Recently, we have been asked to consider purchases of these types of properties from either clients personally or their business, with their business to operate from the premises. This is not an unusual request and can provide several benefits to clients, including:

  • Releasing money from the SIPP back to the client personally or their business, in exchange for the property
  • If the property is bought from the client’s company, then using the SIPP for the purchase will ensure that the client remains in control of the premises, as opposed to selling to an unconnected third party
  • Rent will need to be paid to the SIPP by the tenant, providing usually a decent yield for the SIPP’s investment.

With any connected transaction, this needs to be undertaken on a market value basis, as determined by an RICS surveyor. This means that when the SIPP purchases the property from the client or their business, this must be done at the value as specified by the surveyor in the report.

Also, should the client’s company occupy the premises, market value rent will need to be paid to the SIPP for the use of the building (usually a Corporation Tax deductible expense for the business which is then being paid to the client’s own pension fund).

Here’s a case study to explain more about how group part purchase works.


We have previously looked at the different types of land our clients have asked us to purchase on their behalf. Land continues to be a popular investment choice and the types of enquiries we receive in this regard can vary.

When considering a land purchase, IPM have three main considerations which must be met before we will proceed further:

  • The land must have access to a public highway – this is to ensure that the land holds its value as an investment for the SIPP. Landlocked parcels of land are only of value to those who have an interest in any of the land surrounding them
  • The land must be income producing – or at least have a plan to be in the near future. It needs to be remembered that for the SIPP this is an investment that needs to generate a yield to demonstrate commercial viability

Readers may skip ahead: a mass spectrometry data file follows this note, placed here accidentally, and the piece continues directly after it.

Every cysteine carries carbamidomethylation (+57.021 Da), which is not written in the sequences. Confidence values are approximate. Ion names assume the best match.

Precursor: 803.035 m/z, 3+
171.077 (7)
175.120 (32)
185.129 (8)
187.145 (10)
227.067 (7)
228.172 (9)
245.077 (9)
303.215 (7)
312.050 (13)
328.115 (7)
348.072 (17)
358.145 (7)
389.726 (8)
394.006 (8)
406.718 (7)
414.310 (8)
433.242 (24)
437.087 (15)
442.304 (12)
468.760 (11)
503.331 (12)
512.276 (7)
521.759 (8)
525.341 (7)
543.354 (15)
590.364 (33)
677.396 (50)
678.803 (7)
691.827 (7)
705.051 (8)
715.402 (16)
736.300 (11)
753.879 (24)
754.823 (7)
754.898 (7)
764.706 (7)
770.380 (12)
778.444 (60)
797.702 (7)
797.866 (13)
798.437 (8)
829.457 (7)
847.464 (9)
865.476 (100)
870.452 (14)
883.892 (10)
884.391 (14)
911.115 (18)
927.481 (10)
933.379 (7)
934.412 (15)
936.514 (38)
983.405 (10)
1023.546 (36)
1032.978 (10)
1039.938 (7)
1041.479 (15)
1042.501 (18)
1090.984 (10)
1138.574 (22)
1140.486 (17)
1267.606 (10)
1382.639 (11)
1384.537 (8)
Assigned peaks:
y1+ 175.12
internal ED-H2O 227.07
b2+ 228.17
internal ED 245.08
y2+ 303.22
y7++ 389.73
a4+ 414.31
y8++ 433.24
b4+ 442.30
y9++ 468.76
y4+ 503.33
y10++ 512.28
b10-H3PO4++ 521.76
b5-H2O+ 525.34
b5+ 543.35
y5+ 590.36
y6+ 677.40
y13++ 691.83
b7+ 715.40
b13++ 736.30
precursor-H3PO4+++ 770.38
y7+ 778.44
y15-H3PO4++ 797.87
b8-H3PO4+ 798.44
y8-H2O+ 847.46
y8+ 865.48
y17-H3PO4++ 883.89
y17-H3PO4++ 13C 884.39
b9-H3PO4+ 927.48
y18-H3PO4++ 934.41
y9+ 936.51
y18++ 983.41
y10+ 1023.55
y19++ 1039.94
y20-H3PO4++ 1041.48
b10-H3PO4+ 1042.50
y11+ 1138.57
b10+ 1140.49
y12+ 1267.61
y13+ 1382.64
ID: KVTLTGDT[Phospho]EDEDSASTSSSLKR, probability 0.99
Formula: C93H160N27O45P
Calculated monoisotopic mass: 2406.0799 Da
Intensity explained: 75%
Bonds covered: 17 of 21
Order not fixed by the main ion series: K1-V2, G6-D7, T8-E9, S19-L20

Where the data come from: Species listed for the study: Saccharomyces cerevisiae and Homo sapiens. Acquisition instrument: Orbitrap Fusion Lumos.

• No gardens – the residential rules still apply for land as well as properties. Therefore, IPM will need to give careful consideration to any land which is near to a residential building. As with the shop example, we need to be able to sell the land and achieve as close to market value for this independently of any residential element surrounding it.

In some instances, clients looking for premises for their business cannot find exactly what they are looking for. However, they have found a plot of land and know exactly what they would like. The SIPP can help in this instance.

Structural work is often undertaken on properties owned by IPM, from replacing the roof to something more substantial such as constructing a building from scratch. While we can help manage the process, there are several areas to consider when undertaking work on buildings owned by a SIPP:

  • Any work that is structural (new windows, an extension, knocking a building down and starting again) must be paid for by the SIPP. This is because this will impact the value of the SIPPs asset and therefore cannot benefit from any outside funding. This will have an impact on the cashflow on any SIPP proposal that is considering this
  • The client can appoint whichever builders or specialists they want to undertake the work. However, IPM will need to see estimates of the work before any work is undertaken
  • IPM will also require a surveyor’s opinion as to the value of the property once the work is completed. It needs to be remembered that this is an investment for the SIPP and therefore any money spent on the work needs to be reflected in the value of the property once this is completed.

Get in touch if your clients need any help

Although these are examples of some of the more typical purchases we are asked to undertake, we appreciate that no two purchases are likely to be the same.

We also understand that, for all financial advisers, this is an area they are not involved in too regularly. We are happy to help when:

  • You are preparing for a meeting with a client who you know wishes to discuss this
  • You get a referral from an accountant or solicitor for this kind of work
  • A client has had an offer accepted on a property and they’ve now decided they want to do this via a SIPP (this is our favourite one!)

Please get in touch with us so we can help tailor a solution for your client’s circumstances. Email info@ipm-pensions.co.uk or call 01438 747 151.

P.S. Here are some reasons why you should consider IPM for SIPP property purchase

Get in touch

Whether it’s a question about a specific client or SIPPs in general, we are here to help. Call us on 01438 747 151, email info@ipm-pensions.co.uk or complete the form below: